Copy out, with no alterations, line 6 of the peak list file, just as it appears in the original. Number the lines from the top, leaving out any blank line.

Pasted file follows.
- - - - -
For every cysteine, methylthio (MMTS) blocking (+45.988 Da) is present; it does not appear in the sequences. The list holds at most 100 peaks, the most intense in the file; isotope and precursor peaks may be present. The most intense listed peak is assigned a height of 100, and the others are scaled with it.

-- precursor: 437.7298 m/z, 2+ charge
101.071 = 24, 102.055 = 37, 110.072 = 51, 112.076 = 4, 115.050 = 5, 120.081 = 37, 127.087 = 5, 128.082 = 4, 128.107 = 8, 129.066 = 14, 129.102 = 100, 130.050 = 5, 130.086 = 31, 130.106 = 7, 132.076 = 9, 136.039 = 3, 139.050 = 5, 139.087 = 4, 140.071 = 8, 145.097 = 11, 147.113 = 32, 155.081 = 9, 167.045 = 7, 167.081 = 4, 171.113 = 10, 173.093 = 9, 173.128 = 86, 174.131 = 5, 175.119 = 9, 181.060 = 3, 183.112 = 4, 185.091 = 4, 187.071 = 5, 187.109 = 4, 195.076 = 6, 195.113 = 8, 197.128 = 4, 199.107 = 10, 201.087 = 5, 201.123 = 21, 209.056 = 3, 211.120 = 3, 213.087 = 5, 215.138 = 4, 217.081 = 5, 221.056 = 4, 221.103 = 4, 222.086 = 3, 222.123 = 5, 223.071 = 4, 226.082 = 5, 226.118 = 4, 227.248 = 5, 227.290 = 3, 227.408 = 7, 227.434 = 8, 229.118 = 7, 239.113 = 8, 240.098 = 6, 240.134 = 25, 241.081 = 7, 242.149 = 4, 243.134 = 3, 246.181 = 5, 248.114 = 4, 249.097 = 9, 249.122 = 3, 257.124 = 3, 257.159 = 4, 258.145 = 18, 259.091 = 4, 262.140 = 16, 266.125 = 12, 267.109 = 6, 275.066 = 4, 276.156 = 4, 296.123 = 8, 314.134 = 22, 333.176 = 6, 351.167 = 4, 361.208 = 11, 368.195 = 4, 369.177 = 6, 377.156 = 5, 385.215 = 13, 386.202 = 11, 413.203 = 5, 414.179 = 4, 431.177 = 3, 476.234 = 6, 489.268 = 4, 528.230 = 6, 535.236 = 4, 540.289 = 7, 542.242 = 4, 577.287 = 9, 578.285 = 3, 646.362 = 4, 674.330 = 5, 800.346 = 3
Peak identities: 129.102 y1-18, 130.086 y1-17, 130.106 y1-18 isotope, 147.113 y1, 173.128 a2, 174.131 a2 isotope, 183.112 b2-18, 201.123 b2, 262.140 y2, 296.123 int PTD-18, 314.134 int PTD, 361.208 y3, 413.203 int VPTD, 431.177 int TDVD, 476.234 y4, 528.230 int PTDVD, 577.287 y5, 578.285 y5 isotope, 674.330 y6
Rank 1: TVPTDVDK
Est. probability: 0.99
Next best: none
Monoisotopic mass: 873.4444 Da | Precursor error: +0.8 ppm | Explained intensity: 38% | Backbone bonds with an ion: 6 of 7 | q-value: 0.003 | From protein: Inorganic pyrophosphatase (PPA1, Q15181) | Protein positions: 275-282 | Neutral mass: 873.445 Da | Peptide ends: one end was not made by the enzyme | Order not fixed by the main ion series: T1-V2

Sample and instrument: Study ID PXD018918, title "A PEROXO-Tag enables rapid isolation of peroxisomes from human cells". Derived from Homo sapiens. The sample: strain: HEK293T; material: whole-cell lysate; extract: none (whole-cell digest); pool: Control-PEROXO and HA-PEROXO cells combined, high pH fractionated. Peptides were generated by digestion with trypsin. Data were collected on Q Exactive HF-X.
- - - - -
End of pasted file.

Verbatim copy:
Est. probability: 0.99